On treatment and “the wall”

As part of the sentence for my DUI (ok, physical control, but I’m just going to say DUI since it’s easier and everyone understands it, ok?) charge, I have to go through a year of mandated alcohol treatment. I’ll admit to being of two minds about this. First, it’s something I’m somewhat ashamed to admit. I’ll fess up; I don’t like sharing that I’m “in treatment”… I’m not sure why; maybe it conjures images of being “broken” and needing professional help?

But… it has been helpful, or at least interesting…

One of the things I appreciate about my current counsellor is that he made it clear right away that relapse is a normal part of recovery — he isn’t giving us permission to relapse, but knowing this reduces the shame of relapse and can help those who do relapse pull out of the cycle quicker, with less destruction before they do. Many people don’t want to emphasize this fact because they feel it predisposes addicts to relapse, but I disagree — addiction predisposes addicts to relapse. Sticking your head in the sand about just how hard this thing is to beat is not a particularly effective strategy.

You see, addiction is very much a medical condition — those who claim it’s a spiritual illness or sin or just a “failure of willpower” are flat-out wrong. It’s a complicated one because it interacts with basic components of human cognition and psychology, but it’s a medical condition. Because our brains are wired to seek pleasure and avoid pain, and drugs and alcohol bring tremendous (if fleeting) pleasure, and because addiction also damages our ability to truly grasp the destructive long-term consequences and control our impulses, we are predisposed to repeat the addictive cycle over and over. These mental side effects, these insane thoughts and cravings despite our own very clear understanding of the costs of relapse, are no more under our control than is our heart’s beating. However, just like with our heart, with some practice and life changes, we can influence it..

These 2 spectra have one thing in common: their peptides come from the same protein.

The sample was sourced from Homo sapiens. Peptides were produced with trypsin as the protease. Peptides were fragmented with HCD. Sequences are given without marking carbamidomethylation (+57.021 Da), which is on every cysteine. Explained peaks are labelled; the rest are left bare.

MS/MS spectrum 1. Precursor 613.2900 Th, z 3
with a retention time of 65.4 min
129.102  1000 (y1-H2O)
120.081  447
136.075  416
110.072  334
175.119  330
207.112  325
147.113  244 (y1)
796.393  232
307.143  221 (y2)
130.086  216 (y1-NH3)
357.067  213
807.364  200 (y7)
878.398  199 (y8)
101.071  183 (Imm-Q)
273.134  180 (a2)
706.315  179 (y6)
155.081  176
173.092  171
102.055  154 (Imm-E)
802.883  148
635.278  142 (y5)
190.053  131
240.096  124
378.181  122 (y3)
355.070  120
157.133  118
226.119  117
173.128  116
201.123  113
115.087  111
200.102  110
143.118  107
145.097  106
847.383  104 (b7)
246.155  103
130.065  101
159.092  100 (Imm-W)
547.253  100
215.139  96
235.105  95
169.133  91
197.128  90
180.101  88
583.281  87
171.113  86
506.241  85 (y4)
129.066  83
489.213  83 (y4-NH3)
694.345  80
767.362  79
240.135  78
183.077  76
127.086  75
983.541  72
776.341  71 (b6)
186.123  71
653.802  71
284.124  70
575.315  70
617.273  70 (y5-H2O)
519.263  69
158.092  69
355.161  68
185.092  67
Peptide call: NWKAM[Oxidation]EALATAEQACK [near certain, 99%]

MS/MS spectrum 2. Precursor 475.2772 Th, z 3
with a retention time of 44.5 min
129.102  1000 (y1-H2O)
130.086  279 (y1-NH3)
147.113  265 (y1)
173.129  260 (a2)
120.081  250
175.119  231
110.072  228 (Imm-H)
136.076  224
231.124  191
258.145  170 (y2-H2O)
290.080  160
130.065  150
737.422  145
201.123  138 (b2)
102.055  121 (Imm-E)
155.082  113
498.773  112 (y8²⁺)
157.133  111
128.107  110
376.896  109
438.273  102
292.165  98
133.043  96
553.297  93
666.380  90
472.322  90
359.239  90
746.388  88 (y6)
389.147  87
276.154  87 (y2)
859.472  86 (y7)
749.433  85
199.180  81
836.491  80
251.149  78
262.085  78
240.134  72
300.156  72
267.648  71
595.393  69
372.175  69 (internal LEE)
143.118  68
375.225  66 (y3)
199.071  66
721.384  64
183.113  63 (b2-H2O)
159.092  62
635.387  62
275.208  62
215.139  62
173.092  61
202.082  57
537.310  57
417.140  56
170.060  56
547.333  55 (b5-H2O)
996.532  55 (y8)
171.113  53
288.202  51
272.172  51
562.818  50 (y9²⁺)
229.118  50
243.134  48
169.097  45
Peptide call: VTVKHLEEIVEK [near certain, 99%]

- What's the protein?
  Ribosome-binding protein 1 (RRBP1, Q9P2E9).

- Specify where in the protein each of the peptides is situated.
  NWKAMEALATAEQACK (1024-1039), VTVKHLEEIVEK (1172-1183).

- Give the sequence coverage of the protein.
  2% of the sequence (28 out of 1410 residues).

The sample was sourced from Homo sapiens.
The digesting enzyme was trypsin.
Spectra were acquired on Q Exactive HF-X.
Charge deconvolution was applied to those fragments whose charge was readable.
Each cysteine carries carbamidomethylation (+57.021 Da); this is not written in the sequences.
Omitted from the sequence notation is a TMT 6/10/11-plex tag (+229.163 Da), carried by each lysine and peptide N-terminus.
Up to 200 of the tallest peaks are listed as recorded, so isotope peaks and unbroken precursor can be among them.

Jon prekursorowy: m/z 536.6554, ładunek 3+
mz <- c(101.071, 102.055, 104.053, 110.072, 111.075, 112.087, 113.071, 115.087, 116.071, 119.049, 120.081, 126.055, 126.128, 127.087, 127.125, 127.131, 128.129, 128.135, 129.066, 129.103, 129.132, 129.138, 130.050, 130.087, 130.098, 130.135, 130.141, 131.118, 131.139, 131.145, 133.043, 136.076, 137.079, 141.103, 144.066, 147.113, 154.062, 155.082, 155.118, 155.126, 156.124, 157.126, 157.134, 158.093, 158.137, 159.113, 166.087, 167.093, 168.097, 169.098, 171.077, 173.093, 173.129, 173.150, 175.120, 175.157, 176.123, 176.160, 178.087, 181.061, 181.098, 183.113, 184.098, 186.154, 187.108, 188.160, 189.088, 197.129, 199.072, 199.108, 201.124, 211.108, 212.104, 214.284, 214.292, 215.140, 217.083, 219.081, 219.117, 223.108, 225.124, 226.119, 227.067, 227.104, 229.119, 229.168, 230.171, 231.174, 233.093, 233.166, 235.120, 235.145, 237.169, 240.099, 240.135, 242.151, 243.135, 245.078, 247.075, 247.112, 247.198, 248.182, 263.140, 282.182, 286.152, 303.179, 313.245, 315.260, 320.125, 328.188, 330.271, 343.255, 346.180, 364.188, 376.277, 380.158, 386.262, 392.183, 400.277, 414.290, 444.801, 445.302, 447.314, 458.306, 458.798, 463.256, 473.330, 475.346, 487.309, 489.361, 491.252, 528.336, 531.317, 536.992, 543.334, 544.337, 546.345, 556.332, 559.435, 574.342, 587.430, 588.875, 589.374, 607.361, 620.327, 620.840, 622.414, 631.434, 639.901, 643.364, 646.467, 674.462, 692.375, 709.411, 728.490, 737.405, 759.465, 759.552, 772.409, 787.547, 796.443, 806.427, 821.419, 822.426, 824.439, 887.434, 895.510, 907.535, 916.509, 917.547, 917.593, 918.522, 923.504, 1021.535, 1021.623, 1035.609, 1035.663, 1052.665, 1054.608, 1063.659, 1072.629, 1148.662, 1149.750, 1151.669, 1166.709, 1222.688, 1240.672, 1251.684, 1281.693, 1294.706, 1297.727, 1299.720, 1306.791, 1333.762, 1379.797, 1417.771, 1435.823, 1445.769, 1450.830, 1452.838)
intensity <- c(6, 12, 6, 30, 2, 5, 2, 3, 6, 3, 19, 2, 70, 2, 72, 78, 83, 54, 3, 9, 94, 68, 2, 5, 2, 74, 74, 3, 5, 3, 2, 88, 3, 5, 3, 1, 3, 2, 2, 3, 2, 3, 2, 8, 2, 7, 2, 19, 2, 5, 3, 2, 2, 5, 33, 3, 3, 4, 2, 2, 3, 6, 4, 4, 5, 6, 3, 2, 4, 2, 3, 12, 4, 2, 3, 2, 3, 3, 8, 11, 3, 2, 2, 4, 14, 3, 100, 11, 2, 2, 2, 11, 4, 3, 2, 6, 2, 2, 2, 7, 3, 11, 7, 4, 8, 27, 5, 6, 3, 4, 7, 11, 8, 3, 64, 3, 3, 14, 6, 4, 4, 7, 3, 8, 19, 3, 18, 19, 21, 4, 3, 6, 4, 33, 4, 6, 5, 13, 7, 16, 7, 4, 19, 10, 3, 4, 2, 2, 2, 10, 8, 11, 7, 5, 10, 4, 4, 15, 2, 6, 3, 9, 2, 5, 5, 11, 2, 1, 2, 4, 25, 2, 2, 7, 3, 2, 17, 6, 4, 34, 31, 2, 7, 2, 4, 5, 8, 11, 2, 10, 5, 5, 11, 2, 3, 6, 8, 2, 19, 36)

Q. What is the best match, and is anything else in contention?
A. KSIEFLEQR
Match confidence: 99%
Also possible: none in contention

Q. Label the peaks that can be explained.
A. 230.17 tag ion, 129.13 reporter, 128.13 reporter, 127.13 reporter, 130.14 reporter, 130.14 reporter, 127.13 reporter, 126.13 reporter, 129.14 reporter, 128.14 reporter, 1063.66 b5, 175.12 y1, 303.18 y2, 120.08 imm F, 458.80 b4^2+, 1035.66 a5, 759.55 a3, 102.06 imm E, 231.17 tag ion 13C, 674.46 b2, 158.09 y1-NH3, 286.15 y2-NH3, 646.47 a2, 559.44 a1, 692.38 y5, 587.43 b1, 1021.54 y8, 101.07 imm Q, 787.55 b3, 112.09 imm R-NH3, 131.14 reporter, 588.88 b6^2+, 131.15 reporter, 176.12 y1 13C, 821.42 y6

The brain’s “healing” from the damage done to it takes time, and goes through predictable stages, just like blood clotting and the eventual formation of scar tissue is a very predictable phase of physical wound healing. In addiction treatment circles, the symptoms of this healing are often called “post-acute withdrawal syndrome” (PAWS — cute, eh?) Essentially, after ceasing to abuse a substance, the physical and mental recovery takes a good deal longer than the initial detox. The brain needs a while to re-establish balance — to find the “new normal.” I’m long past alcohol detox at this point, but I’m deep in the throes of PAWS.

One of the known phases of recovery from alcohol abuse is in the 60-120 day range (it varies by person) where a period of low-grade depression can set in. The medical term for this is “anhedonia” but informally it’s often called “the wall.” This isn’t full-bore depression; life doesn’t seem pointless, and suicidal thoughts aren’t usually an issue. But everything can seem sort of grey, and muted. You don’t want to do much of anything, you don’t take much pleasure in things. Very often people relapse at this phase of recovery, asking “is this as good as it gets?” I should mention, this anhedonia comes and goes in waves — even while going through “the wall” phase, I have days where everything seems pretty blah, and days where things seem more hopeful, life seems more full of possibilities. This is good; if every day was a “blah” day, I’m not sure I could get through several months of this.